Water regs now apply to ranchers
Ranchers were put on notice at Ag Day last week to control wastewater runoff from livestock pens. Ag Day is an annual forum for area ranchers and farmers who hear presentations from a variety of experts in agriculture. This year’s topics ranged from noxious weed control programs to water rights.Environmental consultant Paul Brink of Lafayette said new water quality regulations governing animal feed lots could affect ranchers who pen 300 or more beef cattle or more than 150 horses. Animals must be confined for more than 45 days over a 12 month period in a space with no significant vegetation or forage. The regulations require large and medium feed lot operators to have a state wastewater discharge permit and periodic water quality inspections. “Environmental regulations are about as popular as having your wisdom teeth out,” Brink said.
The Environmental Protection Agency and the state adopted the regulations, designed to control water pollution at feed lots. The rules become effective June 30.The regulations also introduce a new category, a medium concentrated animal feeding operation, defined as having a minimum of 300 beef cattle or 150 horses, small enough to apply to livestock operations in Garfield County.In addition, medium CAFOs contribute pollutants such as manure into surface water flowing through the penning area. Medium CAFOs are also subject to the new regulations requiring a wastewater discharge permit. The new regulations cover animal feeding operations but do not require a permit. Rather, AFOs must adopt best management practices to ensure. The intent of the regulations Brink said, is to including divert surface water away from the pens using fences, ditches or dikes.
Brink advised ranchers to avoid being classified as medium CAFOs and having to acquire a permit by following the prescribed best management practices that ensure water near livestock operations is not polluted.He also warned “that anyone can report you to the state.” Two options are available: “You can get a permit or correct the situation,” he said. “Get livestock out of the stream, first thing,” Brink said. “Store manure away from surface water and divert through-water away from the pen.”He also urged his audience to properly dispose of dead animals, which means burying them away from a creek. He suggested burying them with moldy hay, which will help compost the carcass.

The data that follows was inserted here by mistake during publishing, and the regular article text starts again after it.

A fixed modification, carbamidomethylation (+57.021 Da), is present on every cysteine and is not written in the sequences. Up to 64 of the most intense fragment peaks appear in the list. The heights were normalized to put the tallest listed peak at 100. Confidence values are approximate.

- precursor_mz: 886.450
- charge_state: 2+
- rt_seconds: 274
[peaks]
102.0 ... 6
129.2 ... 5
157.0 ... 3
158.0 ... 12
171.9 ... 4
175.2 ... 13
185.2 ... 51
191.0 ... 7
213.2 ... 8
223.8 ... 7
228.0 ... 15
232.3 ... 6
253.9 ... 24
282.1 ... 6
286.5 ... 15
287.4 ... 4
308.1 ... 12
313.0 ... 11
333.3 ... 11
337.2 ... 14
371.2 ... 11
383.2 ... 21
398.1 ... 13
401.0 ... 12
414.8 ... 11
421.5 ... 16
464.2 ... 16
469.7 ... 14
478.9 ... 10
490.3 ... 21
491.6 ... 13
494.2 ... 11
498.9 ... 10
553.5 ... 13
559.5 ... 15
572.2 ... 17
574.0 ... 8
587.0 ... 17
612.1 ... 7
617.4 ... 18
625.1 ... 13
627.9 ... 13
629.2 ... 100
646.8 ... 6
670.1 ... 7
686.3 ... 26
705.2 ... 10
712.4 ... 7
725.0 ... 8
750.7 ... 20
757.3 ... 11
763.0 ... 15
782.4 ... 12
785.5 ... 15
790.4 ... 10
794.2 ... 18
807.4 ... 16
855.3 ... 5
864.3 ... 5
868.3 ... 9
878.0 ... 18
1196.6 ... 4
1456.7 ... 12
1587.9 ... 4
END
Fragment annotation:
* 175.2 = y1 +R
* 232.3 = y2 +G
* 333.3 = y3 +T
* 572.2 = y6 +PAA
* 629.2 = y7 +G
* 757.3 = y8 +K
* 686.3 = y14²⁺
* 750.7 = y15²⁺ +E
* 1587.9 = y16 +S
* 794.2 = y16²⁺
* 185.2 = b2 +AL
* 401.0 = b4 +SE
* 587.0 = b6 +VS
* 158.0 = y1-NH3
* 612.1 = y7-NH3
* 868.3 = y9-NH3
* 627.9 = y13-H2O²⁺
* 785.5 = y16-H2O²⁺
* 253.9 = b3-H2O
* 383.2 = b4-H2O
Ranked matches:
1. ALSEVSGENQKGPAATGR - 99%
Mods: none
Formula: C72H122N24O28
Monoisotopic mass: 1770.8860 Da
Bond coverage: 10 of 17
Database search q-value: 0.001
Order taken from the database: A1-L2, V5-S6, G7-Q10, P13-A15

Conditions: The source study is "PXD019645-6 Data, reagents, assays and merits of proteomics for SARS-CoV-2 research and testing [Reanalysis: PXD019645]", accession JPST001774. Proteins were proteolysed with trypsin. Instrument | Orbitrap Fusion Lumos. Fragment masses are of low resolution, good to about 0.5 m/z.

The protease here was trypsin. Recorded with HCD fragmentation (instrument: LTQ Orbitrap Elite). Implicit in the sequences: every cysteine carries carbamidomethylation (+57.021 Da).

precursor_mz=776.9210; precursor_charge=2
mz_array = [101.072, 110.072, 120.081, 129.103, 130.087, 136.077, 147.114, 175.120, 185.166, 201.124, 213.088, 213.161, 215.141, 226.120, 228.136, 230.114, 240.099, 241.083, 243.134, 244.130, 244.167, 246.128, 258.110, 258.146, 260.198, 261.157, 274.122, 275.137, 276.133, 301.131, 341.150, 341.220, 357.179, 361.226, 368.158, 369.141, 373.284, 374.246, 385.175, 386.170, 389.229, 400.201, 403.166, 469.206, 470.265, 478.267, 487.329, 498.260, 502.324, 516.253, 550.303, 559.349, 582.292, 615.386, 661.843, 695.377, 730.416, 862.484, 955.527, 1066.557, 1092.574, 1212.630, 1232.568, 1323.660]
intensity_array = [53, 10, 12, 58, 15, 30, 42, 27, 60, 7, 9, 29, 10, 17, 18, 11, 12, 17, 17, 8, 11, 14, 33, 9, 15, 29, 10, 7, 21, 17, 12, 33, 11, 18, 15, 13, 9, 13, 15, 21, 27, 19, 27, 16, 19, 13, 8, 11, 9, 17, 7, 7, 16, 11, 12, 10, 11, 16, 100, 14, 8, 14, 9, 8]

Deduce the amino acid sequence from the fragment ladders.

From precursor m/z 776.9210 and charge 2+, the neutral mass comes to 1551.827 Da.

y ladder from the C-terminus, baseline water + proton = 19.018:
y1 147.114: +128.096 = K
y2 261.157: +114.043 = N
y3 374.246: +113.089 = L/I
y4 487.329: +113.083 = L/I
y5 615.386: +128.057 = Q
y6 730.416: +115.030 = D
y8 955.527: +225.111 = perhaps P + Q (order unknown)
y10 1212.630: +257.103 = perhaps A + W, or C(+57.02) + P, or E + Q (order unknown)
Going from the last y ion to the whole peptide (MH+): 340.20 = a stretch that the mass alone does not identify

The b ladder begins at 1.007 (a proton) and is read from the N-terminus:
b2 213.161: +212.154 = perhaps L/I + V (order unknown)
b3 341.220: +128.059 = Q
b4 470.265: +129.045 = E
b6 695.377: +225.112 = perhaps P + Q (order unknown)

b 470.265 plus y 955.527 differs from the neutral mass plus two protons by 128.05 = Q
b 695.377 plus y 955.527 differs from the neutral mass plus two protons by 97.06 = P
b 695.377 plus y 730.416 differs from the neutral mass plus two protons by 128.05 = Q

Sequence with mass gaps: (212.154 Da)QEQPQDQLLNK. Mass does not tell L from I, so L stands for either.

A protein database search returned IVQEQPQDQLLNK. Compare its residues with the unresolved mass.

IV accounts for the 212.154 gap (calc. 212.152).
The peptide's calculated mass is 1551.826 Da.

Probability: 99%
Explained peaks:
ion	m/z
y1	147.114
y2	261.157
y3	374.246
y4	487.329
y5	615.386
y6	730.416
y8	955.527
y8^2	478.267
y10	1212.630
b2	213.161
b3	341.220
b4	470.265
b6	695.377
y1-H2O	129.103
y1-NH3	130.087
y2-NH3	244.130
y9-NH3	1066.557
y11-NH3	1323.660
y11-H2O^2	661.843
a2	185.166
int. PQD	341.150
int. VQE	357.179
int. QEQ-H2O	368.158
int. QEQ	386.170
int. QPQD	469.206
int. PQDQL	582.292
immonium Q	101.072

Other best management practices include frequently collecting manure and storing it in a pile away from water sources or installing settling ponds to separate solid waste; keeping water tanks repaired so they don’t leak and protecting groundwater by making sure drinking wells are uphill of and at least 150 feet away from pens.There is also help for ranchers and farmers. The Colorado Livestock Association’s AFO Program will cost-share up to $5,000 for environmental improvements. The Colorado Cattlemen’s Association Water Quality Program will also fund up to the first $5,000 of a project and conduct an on-site inspection to determine what’s needed.Contact Donna Gray: 945-8515, ext. firstname.lastname@example.org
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Roaring Fork School District Superintendent Rob Stein announced his resignation Friday, effective at the end of the school year, saying he will take “a personal sabbatical” next year.